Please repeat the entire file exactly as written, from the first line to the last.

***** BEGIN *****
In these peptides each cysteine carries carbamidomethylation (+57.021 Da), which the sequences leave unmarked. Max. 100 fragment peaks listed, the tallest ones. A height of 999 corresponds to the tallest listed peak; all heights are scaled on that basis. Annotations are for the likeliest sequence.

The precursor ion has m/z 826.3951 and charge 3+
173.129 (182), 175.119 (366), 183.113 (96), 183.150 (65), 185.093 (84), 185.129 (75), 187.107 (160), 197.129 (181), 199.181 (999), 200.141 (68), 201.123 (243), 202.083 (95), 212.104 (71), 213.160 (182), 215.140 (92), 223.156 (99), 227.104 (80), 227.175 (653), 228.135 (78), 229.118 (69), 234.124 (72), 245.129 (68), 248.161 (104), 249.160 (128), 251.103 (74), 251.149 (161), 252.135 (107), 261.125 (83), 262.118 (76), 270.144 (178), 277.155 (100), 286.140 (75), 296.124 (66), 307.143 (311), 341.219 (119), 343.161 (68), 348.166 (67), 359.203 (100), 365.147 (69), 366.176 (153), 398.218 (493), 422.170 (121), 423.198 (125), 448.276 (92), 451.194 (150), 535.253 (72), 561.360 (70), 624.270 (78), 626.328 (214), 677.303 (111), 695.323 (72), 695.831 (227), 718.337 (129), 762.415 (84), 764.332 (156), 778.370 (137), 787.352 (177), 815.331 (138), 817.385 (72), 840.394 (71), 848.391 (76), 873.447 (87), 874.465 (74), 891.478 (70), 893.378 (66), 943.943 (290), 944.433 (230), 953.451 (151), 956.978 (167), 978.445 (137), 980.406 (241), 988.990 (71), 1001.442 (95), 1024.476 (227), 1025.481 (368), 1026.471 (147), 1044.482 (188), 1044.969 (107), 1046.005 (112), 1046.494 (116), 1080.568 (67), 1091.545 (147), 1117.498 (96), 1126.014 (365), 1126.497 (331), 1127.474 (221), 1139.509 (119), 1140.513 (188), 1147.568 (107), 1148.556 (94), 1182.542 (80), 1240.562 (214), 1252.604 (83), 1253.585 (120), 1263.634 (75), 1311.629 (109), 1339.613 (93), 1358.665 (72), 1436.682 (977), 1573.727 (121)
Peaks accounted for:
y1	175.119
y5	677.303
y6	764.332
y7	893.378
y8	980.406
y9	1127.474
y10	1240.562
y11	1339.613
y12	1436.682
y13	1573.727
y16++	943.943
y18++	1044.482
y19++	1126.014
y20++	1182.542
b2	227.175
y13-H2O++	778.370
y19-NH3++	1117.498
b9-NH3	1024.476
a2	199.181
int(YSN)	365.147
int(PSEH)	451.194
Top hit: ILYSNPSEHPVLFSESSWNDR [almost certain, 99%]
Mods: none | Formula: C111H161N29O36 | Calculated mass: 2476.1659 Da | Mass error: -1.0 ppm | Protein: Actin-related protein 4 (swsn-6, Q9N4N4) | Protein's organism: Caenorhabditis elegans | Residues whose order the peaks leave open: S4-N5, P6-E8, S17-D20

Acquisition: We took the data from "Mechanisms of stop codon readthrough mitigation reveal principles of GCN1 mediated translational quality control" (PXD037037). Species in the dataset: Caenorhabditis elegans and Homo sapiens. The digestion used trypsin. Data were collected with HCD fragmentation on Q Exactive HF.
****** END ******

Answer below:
In these peptides each cysteine carries carbamidomethylation (+57.021 Da), which the sequences leave unmarked. Max. 100 fragment peaks listed, the tallest ones. A height of 999 corresponds to the tallest listed peak; all heights are scaled on that basis. Annotations are for the likeliest sequence.

The precursor ion has m/z 826.3951 and charge 3+
173.129 (182), 175.119 (366), 183.113 (96), 183.150 (65), 185.093 (84), 185.129 (75), 187.107 (160), 197.129 (181), 199.181 (999), 200.141 (68), 201.123 (243), 202.083 (95), 212.104 (71), 213.160 (182), 215.140 (92), 223.156 (99), 227.104 (80), 227.175 (653), 228.135 (78), 229.118 (69), 234.124 (72), 245.129 (68), 248.161 (104), 249.160 (128), 251.103 (74), 251.149 (161), 252.135 (107), 261.125 (83), 262.118 (76), 270.144 (178), 277.155 (100), 286.140 (75), 296.124 (66), 307.143 (311), 341.219 (119), 343.161 (68), 348.166 (67), 359.203 (100), 365.147 (69), 366.176 (153), 398.218 (493), 422.170 (121), 423.198 (125), 448.276 (92), 451.194 (150), 535.253 (72), 561.360 (70), 624.270 (78), 626.328 (214), 677.303 (111), 695.323 (72), 695.831 (227), 718.337 (129), 762.415 (84), 764.332 (156), 778.370 (137), 787.352 (177), 815.331 (138), 817.385 (72), 840.394 (71), 848.391 (76), 873.447 (87), 874.465 (74), 891.478 (70), 893.378 (66), 943.943 (290), 944.433 (230), 953.451 (151), 956.978 (167), 978.445 (137), 980.406 (241), 988.990 (71), 1001.442 (95), 1024.476 (227), 1025.481 (368), 1026.471 (147), 1044.482 (188), 1044.969 (107), 1046.005 (112), 1046.494 (116), 1080.568 (67), 1091.545 (147), 1117.498 (96), 1126.014 (365), 1126.497 (331), 1127.474 (221), 1139.509 (119), 1140.513 (188), 1147.568 (107), 1148.556 (94), 1182.542 (80), 1240.562 (214), 1252.604 (83), 1253.585 (120), 1263.634 (75), 1311.629 (109), 1339.613 (93), 1358.665 (72), 1436.682 (977), 1573.727 (121)
Peaks accounted for:
y1	175.119
y5	677.303
y6	764.332
y7	893.378
y8	980.406
y9	1127.474
y10	1240.562
y11	1339.613
y12	1436.682
y13	1573.727
y16++	943.943
y18++	1044.482
y19++	1126.014
y20++	1182.542
b2	227.175
y13-H2O++	778.370
y19-NH3++	1117.498
b9-NH3	1024.476
a2	199.181
int(YSN)	365.147
int(PSEH)	451.194
Top hit: ILYSNPSEHPVLFSESSWNDR [almost certain, 99%]
Mods: none | Formula: C111H161N29O36 | Calculated mass: 2476.1659 Da | Mass error: -1.0 ppm | Protein: Actin-related protein 4 (swsn-6, Q9N4N4) | Protein's organism: Caenorhabditis elegans | Residues whose order the peaks leave open: S4-N5, P6-E8, S17-D20

Acquisition: We took the data from "Mechanisms of stop codon readthrough mitigation reveal principles of GCN1 mediated translational quality control" (PXD037037). Species in the dataset: Caenorhabditis elegans and Homo sapiens. The digestion used trypsin. Data were collected with HCD fragmentation on Q Exactive HF.